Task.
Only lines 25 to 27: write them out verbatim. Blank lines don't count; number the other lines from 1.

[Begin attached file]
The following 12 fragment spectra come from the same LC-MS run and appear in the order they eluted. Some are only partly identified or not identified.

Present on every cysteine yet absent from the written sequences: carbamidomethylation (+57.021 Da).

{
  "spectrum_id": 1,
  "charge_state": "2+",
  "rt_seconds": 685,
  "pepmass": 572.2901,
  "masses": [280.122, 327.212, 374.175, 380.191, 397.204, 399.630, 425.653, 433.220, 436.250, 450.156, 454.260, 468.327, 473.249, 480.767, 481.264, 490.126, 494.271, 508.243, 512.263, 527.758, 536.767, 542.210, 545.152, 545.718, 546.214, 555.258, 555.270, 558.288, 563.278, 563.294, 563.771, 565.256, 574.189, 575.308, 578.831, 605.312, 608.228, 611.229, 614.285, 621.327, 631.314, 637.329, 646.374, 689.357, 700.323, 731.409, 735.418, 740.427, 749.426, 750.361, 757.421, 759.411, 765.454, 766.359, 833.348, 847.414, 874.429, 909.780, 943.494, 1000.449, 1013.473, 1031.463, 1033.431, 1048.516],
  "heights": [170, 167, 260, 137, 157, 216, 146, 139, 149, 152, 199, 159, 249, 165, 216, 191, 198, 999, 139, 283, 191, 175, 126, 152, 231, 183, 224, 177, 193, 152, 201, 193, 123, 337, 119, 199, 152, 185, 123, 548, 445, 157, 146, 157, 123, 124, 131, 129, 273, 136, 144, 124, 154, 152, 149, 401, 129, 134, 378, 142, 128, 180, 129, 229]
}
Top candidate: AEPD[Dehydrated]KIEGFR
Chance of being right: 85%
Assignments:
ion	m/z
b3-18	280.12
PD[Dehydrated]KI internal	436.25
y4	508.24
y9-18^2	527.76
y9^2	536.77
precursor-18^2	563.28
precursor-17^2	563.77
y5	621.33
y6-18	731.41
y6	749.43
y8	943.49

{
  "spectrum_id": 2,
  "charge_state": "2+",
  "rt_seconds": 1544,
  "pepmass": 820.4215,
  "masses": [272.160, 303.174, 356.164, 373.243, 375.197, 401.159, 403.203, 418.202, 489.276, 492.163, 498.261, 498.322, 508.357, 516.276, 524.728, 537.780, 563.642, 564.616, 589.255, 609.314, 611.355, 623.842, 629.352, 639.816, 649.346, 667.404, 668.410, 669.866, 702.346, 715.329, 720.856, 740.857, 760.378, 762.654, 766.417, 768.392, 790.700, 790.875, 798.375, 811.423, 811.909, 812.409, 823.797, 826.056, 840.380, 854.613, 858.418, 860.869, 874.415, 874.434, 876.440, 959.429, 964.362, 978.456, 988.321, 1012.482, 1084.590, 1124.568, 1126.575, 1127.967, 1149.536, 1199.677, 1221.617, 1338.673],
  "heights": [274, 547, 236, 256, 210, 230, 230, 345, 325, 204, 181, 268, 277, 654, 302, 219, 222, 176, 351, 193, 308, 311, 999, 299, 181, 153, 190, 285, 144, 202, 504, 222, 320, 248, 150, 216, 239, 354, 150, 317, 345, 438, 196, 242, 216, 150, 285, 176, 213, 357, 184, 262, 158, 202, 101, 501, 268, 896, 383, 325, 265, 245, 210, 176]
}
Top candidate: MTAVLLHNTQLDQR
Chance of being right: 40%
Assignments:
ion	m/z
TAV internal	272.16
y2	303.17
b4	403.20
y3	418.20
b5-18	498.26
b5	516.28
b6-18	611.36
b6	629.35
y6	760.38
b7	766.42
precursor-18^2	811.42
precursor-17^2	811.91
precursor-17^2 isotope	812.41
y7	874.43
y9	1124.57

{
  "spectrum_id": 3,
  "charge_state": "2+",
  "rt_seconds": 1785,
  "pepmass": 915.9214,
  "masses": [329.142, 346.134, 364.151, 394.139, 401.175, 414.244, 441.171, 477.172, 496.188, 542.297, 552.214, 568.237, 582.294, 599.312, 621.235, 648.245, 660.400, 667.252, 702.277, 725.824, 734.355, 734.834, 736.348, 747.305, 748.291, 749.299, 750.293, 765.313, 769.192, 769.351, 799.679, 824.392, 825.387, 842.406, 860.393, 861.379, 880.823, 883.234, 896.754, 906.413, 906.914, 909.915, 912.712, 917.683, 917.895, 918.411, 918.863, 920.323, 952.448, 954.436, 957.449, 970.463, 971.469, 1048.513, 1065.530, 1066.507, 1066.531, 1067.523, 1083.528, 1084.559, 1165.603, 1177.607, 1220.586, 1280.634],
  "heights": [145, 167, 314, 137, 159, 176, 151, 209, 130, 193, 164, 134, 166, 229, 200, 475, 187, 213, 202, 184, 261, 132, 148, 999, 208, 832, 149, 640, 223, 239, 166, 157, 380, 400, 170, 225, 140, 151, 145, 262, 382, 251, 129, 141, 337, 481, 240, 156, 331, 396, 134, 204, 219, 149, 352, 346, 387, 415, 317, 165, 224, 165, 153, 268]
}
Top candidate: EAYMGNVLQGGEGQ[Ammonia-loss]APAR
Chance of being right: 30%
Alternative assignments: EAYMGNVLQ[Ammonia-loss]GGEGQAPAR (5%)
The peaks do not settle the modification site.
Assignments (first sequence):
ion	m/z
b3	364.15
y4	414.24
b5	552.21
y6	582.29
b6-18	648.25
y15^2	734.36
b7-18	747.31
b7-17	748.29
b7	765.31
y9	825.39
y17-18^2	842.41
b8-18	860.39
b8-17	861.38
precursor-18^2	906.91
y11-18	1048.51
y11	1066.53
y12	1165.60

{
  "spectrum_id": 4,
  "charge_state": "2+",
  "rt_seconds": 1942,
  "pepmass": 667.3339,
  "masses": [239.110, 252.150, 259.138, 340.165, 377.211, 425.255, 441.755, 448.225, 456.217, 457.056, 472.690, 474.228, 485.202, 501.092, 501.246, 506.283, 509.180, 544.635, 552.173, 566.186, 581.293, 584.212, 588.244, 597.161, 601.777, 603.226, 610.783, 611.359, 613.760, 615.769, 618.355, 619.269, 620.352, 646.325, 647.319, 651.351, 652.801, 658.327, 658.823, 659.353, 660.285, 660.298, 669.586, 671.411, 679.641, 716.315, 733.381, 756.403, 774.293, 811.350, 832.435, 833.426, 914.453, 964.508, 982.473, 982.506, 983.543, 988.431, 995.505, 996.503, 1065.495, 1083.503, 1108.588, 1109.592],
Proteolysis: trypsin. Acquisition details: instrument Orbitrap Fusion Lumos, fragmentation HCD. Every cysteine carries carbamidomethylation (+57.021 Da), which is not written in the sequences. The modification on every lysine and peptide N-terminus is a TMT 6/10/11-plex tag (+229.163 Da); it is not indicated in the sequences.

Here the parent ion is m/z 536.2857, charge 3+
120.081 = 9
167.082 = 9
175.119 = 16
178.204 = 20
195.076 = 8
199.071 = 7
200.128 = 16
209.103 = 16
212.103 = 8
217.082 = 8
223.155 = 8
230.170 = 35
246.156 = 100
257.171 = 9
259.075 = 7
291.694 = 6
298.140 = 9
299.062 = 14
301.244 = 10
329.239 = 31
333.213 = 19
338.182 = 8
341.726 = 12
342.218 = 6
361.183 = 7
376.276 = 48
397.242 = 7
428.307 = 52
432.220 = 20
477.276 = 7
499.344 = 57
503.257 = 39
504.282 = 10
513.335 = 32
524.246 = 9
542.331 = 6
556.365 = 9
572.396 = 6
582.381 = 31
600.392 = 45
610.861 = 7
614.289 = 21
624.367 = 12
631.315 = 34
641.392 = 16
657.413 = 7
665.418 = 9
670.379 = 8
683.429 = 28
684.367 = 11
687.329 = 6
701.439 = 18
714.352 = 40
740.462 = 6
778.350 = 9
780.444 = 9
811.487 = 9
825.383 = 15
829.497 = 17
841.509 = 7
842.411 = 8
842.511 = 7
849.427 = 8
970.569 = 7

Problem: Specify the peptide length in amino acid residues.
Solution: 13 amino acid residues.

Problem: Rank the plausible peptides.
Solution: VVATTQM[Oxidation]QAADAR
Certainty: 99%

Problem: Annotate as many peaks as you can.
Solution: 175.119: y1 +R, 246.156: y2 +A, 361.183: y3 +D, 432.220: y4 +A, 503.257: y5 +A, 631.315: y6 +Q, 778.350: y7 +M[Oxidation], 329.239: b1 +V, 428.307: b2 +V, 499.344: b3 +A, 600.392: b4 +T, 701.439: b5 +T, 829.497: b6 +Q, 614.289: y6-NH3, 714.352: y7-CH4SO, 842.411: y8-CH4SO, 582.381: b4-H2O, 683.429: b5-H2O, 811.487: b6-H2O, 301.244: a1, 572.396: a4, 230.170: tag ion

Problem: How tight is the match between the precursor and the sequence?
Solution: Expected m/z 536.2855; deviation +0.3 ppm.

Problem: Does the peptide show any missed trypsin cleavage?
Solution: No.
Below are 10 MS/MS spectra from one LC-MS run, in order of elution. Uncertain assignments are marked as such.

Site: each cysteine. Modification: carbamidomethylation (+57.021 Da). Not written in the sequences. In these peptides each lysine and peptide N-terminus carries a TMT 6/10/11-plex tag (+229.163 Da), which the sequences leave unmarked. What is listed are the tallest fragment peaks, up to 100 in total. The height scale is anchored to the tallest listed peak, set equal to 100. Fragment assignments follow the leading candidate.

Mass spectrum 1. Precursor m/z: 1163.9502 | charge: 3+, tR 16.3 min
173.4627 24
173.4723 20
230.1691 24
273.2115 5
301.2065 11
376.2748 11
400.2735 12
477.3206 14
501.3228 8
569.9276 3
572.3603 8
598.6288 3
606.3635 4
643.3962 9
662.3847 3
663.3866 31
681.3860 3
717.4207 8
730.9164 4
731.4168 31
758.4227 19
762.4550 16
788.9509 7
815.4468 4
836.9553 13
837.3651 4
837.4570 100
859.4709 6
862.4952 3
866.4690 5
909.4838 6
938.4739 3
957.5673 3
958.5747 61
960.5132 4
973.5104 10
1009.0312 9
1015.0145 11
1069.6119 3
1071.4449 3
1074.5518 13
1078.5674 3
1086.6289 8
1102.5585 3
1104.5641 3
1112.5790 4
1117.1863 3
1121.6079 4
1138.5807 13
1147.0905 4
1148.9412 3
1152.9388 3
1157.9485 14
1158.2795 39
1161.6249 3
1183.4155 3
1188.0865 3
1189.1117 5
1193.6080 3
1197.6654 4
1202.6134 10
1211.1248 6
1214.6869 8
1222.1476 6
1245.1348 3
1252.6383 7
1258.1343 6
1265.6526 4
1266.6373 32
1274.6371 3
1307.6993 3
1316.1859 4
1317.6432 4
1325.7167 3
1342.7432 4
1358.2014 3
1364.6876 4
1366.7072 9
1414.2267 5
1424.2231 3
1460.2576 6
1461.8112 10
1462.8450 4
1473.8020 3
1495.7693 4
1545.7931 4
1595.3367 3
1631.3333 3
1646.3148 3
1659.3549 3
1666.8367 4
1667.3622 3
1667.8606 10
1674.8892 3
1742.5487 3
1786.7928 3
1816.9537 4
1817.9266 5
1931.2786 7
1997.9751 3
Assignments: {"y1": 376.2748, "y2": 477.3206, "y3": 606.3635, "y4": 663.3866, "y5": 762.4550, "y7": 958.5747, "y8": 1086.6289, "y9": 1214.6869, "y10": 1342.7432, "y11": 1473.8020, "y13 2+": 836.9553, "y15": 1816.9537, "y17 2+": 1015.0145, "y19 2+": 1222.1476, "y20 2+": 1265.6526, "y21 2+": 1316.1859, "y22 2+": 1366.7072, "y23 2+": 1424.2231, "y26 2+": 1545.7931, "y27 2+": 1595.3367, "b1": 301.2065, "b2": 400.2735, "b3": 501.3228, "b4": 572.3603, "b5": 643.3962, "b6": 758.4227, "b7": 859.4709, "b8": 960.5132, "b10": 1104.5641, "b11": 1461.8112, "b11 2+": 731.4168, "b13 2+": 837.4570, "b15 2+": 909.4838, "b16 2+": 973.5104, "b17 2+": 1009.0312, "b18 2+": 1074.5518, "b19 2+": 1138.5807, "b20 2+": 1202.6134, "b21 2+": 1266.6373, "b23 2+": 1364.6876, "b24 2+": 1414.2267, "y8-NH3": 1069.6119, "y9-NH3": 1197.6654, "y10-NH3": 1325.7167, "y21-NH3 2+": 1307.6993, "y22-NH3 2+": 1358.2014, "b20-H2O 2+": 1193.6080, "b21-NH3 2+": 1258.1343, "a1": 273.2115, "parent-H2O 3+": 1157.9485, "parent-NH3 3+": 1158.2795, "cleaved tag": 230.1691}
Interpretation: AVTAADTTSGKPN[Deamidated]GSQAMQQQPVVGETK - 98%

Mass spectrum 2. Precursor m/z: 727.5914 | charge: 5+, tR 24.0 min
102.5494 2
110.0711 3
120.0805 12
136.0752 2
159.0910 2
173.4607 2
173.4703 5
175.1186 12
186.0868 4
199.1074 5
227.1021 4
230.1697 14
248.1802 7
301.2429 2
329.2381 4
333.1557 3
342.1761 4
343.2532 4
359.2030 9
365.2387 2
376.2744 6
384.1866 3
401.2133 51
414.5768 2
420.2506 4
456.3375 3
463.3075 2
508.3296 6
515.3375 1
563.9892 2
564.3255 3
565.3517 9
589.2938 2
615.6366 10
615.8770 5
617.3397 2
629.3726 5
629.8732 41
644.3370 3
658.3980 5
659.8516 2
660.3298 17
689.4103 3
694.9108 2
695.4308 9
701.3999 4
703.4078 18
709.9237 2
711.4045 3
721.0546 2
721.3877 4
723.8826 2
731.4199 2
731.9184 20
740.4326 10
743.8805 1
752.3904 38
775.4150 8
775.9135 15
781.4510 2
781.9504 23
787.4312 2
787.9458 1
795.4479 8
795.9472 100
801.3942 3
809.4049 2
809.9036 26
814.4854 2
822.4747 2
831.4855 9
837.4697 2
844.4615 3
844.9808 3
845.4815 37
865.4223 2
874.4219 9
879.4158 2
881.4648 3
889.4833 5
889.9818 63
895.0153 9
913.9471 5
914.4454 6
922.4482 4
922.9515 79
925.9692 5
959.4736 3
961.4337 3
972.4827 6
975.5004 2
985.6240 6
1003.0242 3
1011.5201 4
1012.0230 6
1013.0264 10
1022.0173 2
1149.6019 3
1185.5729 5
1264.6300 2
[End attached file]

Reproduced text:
y8	943.49

{
  "spectrum_id": 2,